McChord Airmen recognized for historic Antarctic mission

  • Published
  • By Master Sgt. Scott T. Sturkol
  • Air Mobility Command Public Affairs
The C-17 Globemaster III aircrew members of "Ice 68" from the 62nd and 446th Airlift Wings here were recognized by Gen. Raymond E. Johns Jr., the commander of Air Mobility Command, July 29 for their part in evacuating an ailing government contractor from McMurdo Station, Antarctica, June 28-30.

General Johns presented the Air Medal to Lt. Col. Robert Wellington, Maj. Dan Tarleton, Maj. Mike Parker and Chief Master Sgt. Harold Simpson, who are all from the 62nd Airlift Wing, and Lt. Col. Monty McDaniel, Chief Master Sgt. Jim Masura and Master Sgt. Scott Dellinger, who are all from the 446th AW.

"During this period, this crew's outstanding professional skill, knowledge and airmanship contributed immeasurably to the overall effectiveness and operational success of a historical Operation Deep Freeze mission," according to the award citation.

The aircrew began the planning for the emergency McMurdo mission at Joint Base Lewis-McChord on a short notice tasking. Sixteen hours after first receiving the tasking, they were off and flying in a C-17.

"This was a scenario we've worked on for many years," said Masura, a loadmaster who has flown on more than 80 Operation Deep Freeze missions.

"This was a pretty big deal," Masura said. "We don't normally fly there in June, but we were always prepared if we got the call. This time we did get the call and got the mission done."

The crew made their way to Christchurch, New Zealand. On the way, they loaded aeromedical evacuation and critical care air transport teams at Joint Base Pearl Harbor-Hickam, Hawaii, before staging in Christchurch. Once at Christchurch, the crews received their required crew rest and soon after were off to Antarctica.

To land the C-17 on the glacier near McMurdo Station, the mission required the use of night vision goggles.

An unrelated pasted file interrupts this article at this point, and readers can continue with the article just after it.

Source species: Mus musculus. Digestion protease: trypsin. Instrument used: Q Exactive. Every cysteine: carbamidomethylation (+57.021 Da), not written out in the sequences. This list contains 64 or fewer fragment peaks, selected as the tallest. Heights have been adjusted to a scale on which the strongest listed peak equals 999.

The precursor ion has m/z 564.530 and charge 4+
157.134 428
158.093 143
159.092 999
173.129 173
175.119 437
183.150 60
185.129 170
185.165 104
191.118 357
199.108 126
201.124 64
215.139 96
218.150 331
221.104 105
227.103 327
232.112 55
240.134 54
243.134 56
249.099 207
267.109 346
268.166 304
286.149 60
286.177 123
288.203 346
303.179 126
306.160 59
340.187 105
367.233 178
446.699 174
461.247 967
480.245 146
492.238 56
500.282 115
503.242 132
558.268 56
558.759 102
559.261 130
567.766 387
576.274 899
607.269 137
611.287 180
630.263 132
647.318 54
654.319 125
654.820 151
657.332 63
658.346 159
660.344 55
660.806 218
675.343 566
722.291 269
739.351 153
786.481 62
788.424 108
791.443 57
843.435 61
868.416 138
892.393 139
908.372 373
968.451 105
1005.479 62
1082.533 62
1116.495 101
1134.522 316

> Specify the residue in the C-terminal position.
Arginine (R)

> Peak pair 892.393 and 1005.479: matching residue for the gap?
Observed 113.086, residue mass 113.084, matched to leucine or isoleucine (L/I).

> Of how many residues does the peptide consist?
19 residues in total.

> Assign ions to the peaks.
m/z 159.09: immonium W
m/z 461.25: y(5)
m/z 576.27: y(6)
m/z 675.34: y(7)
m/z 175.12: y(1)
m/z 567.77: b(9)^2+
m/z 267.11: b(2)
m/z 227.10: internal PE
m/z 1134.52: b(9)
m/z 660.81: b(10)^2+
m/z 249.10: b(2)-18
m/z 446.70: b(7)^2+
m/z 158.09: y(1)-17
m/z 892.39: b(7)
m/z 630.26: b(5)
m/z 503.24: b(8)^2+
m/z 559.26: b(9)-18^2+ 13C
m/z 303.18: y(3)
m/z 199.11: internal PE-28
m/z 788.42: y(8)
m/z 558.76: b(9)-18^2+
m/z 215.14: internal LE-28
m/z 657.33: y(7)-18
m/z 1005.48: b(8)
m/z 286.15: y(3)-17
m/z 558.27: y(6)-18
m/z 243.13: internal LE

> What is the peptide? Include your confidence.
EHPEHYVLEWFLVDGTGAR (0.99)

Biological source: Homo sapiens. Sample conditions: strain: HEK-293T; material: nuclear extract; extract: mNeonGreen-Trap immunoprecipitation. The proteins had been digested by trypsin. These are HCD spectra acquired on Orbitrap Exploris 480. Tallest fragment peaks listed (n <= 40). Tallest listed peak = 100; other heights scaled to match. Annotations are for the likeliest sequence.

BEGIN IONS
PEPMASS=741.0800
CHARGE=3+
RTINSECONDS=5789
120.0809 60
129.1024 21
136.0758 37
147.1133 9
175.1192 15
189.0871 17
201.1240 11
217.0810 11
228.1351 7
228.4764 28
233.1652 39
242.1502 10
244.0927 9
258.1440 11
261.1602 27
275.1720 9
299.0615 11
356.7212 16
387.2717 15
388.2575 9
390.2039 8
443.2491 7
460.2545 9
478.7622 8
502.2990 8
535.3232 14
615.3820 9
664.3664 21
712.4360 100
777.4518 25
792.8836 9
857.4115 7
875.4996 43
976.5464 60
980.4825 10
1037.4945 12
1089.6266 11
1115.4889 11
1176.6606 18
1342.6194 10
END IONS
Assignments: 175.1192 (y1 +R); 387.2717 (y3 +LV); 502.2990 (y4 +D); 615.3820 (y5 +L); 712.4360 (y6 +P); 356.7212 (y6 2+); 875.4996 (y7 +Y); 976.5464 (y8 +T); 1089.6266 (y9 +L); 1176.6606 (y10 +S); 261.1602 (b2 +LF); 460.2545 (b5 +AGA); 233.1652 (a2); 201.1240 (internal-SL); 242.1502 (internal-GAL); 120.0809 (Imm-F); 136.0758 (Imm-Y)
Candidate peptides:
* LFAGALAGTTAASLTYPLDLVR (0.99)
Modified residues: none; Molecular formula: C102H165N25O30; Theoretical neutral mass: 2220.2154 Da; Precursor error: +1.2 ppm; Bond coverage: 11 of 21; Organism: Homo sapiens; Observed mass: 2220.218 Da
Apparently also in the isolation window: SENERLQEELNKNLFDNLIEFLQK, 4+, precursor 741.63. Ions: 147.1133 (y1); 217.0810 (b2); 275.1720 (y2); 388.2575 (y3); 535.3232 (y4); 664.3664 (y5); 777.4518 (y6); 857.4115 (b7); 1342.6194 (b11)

"Over the last four years, we have perfected the capability to use NVGs and reflective markers to outline the glacial runway at McMurdo Station," said Wellington, a C-17 pilot and mission commander. "This is a capability that no one else possesses."

McDaniel was the pilot who touched the C-17 down on the Antarctic ice. He said it was done just like they practiced it.

"We've trained and practiced enough with this that I knew there was no doubt in any of us that we'd get it done," McDaniel said.

The crew faced extreme challenges in the Antarctic environment, including temperatures of 42 degrees below zero. Also, the runway lights and markers hadn't been used since the normal flying season for Operation Deep Freeze missions ended in March. Thankfully, said Tarleton, a pilot on the mission, everything on the runway was operational when the aircrew arrived because of the efforts of the ground crews with Raytheon Polar Services.

Overcoming those obstacles, the aircrew successfully landed their aircraft on Pegasus Ice Runway using night vision equipment, marking the first time such a capability had been used outside of normal flying season as part of a C-17A mid-winter emergency evacuation in Antarctica, according to the award citation.

After arriving, the aircrew was only on the ground for 42 minutes while their critical-care patient was being prepared to fly back to New Zealand. The aircrew "quickly airlifted her to life-saving medical care less than 48 hours after departing their aerial port of embarkation nearly 10,000 miles away," the citation states.

"For me, it's an honor to be able to do a mission like this," said Dellinger, who was a loadmaster on this mission. "As aircrew members, we always practice, practice, practice for something like this mission."

While the aircrew did save the life of the contractor, the impact of their success went far beyond the original goal.

"As a result of these efforts, the Ice 68 aircrew simultaneously demonstrated a global reach capability never before displayed as part of Operation Deep Freeze," according to the award citation. "By exhibiting the competencies required to transit McMurdo Station in the heart of the Antarctic winter, the United States Air Force presents the National Science Foundation a mechanism to potentially expand its science and research support efforts with fewer seasonal constraints."

"The price of inaction in this situation may have had dire consequences," Wellington said. "Thanks to a great Total Force team effort, we were successful."

The Air Medal was established by Executive Order 8158, May 11, 1942. It is awarded to any person who, while serving in any capacity in or with the U.S. armed forces, distinguishes him or herself by meritorious achievement while participating in aerial flight.